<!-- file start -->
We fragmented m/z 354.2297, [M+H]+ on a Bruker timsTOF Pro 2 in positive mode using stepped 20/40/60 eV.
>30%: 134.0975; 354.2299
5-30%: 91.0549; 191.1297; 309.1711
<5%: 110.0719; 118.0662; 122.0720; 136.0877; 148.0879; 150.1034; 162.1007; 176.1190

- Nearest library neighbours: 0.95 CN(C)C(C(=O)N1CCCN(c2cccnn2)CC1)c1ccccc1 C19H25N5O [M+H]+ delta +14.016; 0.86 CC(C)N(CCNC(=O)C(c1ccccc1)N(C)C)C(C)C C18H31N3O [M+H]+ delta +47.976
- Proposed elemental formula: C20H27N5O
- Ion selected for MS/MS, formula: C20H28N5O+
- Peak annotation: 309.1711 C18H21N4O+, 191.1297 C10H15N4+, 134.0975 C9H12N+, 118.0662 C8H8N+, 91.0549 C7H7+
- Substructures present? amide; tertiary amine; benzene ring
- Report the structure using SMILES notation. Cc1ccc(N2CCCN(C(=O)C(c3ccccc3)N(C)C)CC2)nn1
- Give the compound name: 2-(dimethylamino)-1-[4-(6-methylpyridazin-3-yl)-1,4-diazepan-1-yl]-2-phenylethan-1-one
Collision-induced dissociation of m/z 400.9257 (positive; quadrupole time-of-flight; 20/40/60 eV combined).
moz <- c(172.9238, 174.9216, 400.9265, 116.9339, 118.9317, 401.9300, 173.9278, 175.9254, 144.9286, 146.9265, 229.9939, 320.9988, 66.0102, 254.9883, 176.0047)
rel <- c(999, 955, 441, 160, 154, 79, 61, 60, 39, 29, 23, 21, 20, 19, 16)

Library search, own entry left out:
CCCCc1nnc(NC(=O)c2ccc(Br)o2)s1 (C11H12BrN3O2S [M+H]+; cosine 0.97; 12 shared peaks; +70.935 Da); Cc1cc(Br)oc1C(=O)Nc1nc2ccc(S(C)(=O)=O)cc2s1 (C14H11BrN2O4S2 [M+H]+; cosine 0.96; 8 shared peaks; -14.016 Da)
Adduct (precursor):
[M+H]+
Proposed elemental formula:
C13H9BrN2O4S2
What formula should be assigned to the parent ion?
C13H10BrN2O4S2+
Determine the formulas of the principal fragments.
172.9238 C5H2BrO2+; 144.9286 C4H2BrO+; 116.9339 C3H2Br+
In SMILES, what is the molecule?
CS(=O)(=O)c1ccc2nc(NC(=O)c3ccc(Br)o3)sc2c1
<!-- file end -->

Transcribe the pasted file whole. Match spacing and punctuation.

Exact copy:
We fragmented m/z 354.2297, [M+H]+ on a Bruker timsTOF Pro 2 in positive mode using stepped 20/40/60 eV.
>30%: 134.0975; 354.2299
5-30%: 91.0549; 191.1297; 309.1711
<5%: 110.0719; 118.0662; 122.0720; 136.0877; 148.0879; 150.1034; 162.1007; 176.1190

- Nearest library neighbours: 0.95 CN(C)C(C(=O)N1CCCN(c2cccnn2)CC1)c1ccccc1 C19H25N5O [M+H]+ delta +14.016; 0.86 CC(C)N(CCNC(=O)C(c1ccccc1)N(C)C)C(C)C C18H31N3O [M+H]+ delta +47.976
- Proposed elemental formula: C20H27N5O
- Ion selected for MS/MS, formula: C20H28N5O+
- Peak annotation: 309.1711 C18H21N4O+, 191.1297 C10H15N4+, 134.0975 C9H12N+, 118.0662 C8H8N+, 91.0549 C7H7+
- Substructures present? amide; tertiary amine; benzene ring
- Report the structure using SMILES notation. Cc1ccc(N2CCCN(C(=O)C(c3ccccc3)N(C)C)CC2)nn1
- Give the compound name: 2-(dimethylamino)-1-[4-(6-methylpyridazin-3-yl)-1,4-diazepan-1-yl]-2-phenylethan-1-one
Collision-induced dissociation of m/z 400.9257 (positive; quadrupole time-of-flight; 20/40/60 eV combined).
moz <- c(172.9238, 174.9216, 400.9265, 116.9339, 118.9317, 401.9300, 173.9278, 175.9254, 144.9286, 146.9265, 229.9939, 320.9988, 66.0102, 254.9883, 176.0047)
rel <- c(999, 955, 441, 160, 154, 79, 61, 60, 39, 29, 23, 21, 20, 19, 16)

Library search, own entry left out:
CCCCc1nnc(NC(=O)c2ccc(Br)o2)s1 (C11H12BrN3O2S [M+H]+; cosine 0.97; 12 shared peaks; +70.935 Da); Cc1cc(Br)oc1C(=O)Nc1nc2ccc(S(C)(=O)=O)cc2s1 (C14H11BrN2O4S2 [M+H]+; cosine 0.96; 8 shared peaks; -14.016 Da)
Adduct (precursor):
[M+H]+
Proposed elemental formula:
C13H9BrN2O4S2
What formula should be assigned to the parent ion?
C13H10BrN2O4S2+
Determine the formulas of the principal fragments.
172.9238 C5H2BrO2+; 144.9286 C4H2BrO+; 116.9339 C3H2Br+
In SMILES, what is the molecule?
CS(=O)(=O)c1ccc2nc(NC(=O)c3ccc(Br)o3)sc2c1